Sunday, April 17, 2011

Fannie Mae Understated Risky Subprime Mortgages In 10-K

From Bloomberg Opinion, "Roots of Crisis Buried Deep After Inquiry" by Peter J. Wallison:
the [Financial Crisis Inquiry] commission, headed by Phil Angelides, a former Democratic candidate for governor of California, and Bill Thomas, a former Republican congressman from that state, never investigated what information about Fannie and Freddie’s loans was available at the time, or why investors and regulators continued to believe that mortgage-backed securities were safe.
For many years, Fannie Mae defined subprime mortgages as loans that it bought from subprime lenders, not by credit score. This had the effect of making its investment holdings seem less risky. In its 2007 10-K annual report, for example, the company estimated its subprime exposure at about 0.3 percent of its single-family mortgages. Tables deeper inside the report showed loans with FICO credit scores of less than 660 were 18 percent of the company’s single-family holdings.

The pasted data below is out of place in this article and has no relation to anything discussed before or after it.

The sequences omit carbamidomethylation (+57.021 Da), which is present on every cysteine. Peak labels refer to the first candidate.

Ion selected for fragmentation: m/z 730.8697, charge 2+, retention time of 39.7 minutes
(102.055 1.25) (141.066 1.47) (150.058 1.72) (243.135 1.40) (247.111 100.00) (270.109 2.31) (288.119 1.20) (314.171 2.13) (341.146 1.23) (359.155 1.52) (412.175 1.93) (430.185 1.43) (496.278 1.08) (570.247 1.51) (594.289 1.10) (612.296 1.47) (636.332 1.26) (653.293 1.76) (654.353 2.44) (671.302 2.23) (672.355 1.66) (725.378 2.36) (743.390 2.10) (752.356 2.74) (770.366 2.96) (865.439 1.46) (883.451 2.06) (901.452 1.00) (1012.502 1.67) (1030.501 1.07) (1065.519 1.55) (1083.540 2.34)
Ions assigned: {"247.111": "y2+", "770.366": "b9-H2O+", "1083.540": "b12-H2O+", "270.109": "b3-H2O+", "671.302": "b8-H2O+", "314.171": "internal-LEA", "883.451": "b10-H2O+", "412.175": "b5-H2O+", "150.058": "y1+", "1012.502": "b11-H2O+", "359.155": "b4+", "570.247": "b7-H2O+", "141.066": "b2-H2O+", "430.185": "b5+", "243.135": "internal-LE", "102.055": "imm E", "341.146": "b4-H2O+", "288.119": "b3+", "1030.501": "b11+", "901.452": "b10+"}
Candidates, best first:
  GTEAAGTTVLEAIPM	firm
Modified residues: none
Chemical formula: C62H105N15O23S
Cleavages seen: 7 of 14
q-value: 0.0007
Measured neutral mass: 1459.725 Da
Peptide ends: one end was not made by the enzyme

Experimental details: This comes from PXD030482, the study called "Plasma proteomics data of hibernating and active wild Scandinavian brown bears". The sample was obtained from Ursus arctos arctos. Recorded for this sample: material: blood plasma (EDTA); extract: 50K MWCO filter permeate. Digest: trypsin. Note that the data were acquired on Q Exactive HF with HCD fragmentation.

The significance of this for the financial crisis is that Fannie and Freddie’s reports might have lulled analysts and risk managers into believing that if the housing bubble collapsed, the damage would be limited because the number of risky loans was small.

We now know the damage was severe. Had those 12 million Fannie Mae and Freddie Mac loans been prime instead of subprime, delinquencies and defaults probably would have been around 2 percent, not almost nine times higher.
Read the complete opinion piece here.

Peter J. Wallison was a member of the Financial Crisis Inquiry Commission.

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